UFC - Ultmiate Fighting Championship Rules - Mixed Martial Arts - UFC Rules - UFC There are no Rules! - UFC Mixed Martial Arts Rules
Rules of the UFC: Ultmiate Fighting Championship
Even though The Ultimate Fighting Championship (UFC) has the tagline 'There are no rules!' The UFC has implemented basic rules to help gain marketability in the highly censored US TV Markets
The UFC used the "There are no rules!" tagline in the early 1990s, but the UFC did in fact operate with limited rules. There was no biting, no eye gouging, and the system frowned on (but allowed) techniques such as hair pulling, headbutting, groin strikes and fish-hooking.
In fact, in a UFC 4 qualifying match, competitors Jason Fairn and Guy Mezger agreed not to pull hair — as they both wore pony tails tied back for the match. Additionally, that same event saw a matchup between Keith Hackney and Joe Son in which Hackney unleashed a series of groin shots against Son while on the ground.
The UFC had a reputation, especially in the early days, as an extremely violent event, as evidenced by a disclaimer in the beginning of the UFC 5 broadcast which warned audiences of the violent nature of the sport.
UFC 5 also introduced the first singles match, called 'The Superfight'. This was an important development because singles matches would become a staple in the UFC for years to come. 'The Superfight' began as a non-tournament match that would determine the first reigning UFC Champion for tournament winners to face; it later evolved into a match that could feature either title matches or non-title matches. The 'Superfight' would eventually completely phase out tournament matches; by UFC Brazil, the UFC abandoned the tournament format for an entire card of singles matches (aside from a one time UFC Japan tournament featuring Japanese fighters). UFC 6 was the first event to feature the crowning of the first non-tournament UFC
The current rules for the Ultimate Fighting Championship were originally established by the New Jersey Athletic Control Board. The "Unified Rules of Mixed Martial Arts" that New Jersey established has been adopted in other states that regulate mixed martial arts, including Nevada, Louisiana, and California. These rules are also used by many other promotions within the United States, becoming mandatory for those states that have adopted the rules, and so have become the standard de facto set of rules for professional mixed martial arts across the country.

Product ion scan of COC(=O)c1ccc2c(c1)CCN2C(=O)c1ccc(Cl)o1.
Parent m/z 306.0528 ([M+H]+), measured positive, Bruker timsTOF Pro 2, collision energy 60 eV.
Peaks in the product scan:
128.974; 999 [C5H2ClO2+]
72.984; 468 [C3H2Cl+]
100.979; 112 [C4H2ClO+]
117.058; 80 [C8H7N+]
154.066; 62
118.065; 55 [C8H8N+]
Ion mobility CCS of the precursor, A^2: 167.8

Every round in UFC competition is five minutes in duration. Title matches have five such rounds, and non-title matches have three. There is a one-minute rest period between rounds.
Judging criteria: The ten-point must system is in effect for all UFC fights; three judges score each round and the winner of each receives ten points, the loser nine points or fewer. If the round is even, both fighters receive ten points. In New Jersey, the fewest points a fighter can receive is 7, and in other states by custom no fighter receives fewer than 8.
Fouls: The Nevada State Athletic Commission currently lists the following as fouls:
- Butting with the head.
- Eye gouging of any kind.
- Hair pulling.
- Fish hooking.
- Groin attacks of any kind.
- Putting a finger into any orifice or into any cut or laceration on an opponent.
- Small joint manipulation.
- Striking to the spine or the back of the head.
- Striking downward using the point of the elbow.
- Throat strikes of any kind, including, without limitation, grabbing the trachea.
- Clawing, pinching or twisting the flesh.
- Grabbing the clavicle.
- Kicking the head of a grounded opponent.
- Kneeing the head of a grounded opponent.
- Stomping a grounded opponent.
- Kicking to the kidney with the heel.
- Spiking an opponent to the canvas on his head or neck.
- Throwing an opponent out of the ring or fenced area.
- Holding the shorts or gloves of an opponent.
- Spitting at an opponent.
- Engaging in unsportsmanlike conduct that causes an injury to an opponent.
- Holding the ropes or the fence.
- Using abusive language in the ring or fenced area.
- Attacking an opponent on or during the break.
- Attacking an opponent who is under the care of the referee.
- Attacking an opponent after the bell (horn) has sounded the end of a round.
- Flagrantly disregarding the instructions of the referee.
- Timidity, including, without limitation, avoiding contact with an opponent, intentionally or consistently dropping the mouthpiece or faking an injury.
- Interference by the corner.
- Throwing in the towel during competition.